We used to turn to local newspapers for this sort of coverage, but–as I constantly complain–the pathetic remnants of those papers no longer provide the coverage that a democratic polity requires. The Indiana Citizen is among the various credible websites trying to fill the gap left by what we now call “the legacy press”–but of course, in order to fill that gap, people need to know it’s there–and that’s a significant barrier to overcome.

If you are a Hoosier, check it out. Tell your friends. And vote.


  1. What’s odd is why we even use “democracy” to describe the USA. At best, it’s a flawed democracy, according to the democracy index.


    Just because our corporate-owned media doesn’t call corporate campaign contributions bribes doesn’t mean they aren’t bribes. In fully-functioning democracy, bribing a public official is against the law. Not only can we bribe public officials in the USA, but they are also auctioned off.

    For those looking to expand their thinking, try One Dimensional Man: 😉

    “Marcuse strongly criticizes consumerism and modern “industrial society”, which he claims is a form of social control. Marcuse argues that while the system we live in may claim to be democratic, it is actually totalitarian. A form of technological rationality has imposed itself on every aspect of culture and public life and has become hegemonic. Our identification with this hegemonic ideology of modern industrial society, this ideology does not represent a form of “false-conscious”, but rather has succeeded in becoming reality.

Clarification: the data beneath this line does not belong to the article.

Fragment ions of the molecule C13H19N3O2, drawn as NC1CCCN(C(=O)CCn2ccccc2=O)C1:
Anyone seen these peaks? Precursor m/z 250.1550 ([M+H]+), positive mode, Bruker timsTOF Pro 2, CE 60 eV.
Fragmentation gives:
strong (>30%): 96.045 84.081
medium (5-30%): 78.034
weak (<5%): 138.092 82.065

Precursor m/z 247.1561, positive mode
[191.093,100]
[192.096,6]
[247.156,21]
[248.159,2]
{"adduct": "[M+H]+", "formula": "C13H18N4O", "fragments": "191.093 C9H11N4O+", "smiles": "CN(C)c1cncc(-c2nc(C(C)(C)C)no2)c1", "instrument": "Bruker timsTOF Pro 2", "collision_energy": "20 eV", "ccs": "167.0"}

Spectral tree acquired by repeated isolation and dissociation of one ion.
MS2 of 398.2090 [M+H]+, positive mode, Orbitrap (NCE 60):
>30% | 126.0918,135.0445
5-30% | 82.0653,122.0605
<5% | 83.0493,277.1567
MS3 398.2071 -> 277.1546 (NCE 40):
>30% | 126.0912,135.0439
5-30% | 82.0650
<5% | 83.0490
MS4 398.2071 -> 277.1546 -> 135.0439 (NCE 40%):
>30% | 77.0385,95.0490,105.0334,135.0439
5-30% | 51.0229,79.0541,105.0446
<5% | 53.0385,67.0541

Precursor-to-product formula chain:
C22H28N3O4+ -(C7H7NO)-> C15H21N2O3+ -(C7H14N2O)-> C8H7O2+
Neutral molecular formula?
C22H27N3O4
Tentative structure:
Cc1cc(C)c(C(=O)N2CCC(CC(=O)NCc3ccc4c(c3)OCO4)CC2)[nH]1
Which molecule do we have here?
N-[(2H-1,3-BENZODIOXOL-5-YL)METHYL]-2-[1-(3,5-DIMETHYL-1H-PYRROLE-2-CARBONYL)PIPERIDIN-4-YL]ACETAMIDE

Modern industrial societies have furthermore created an “affluent society”, which in increasing comfort have disguised the exploitative nature of the system, and have therefore strengthened means of domination and control. Modern “affluent society” therefore limits opportunities for political revolution against capitalism.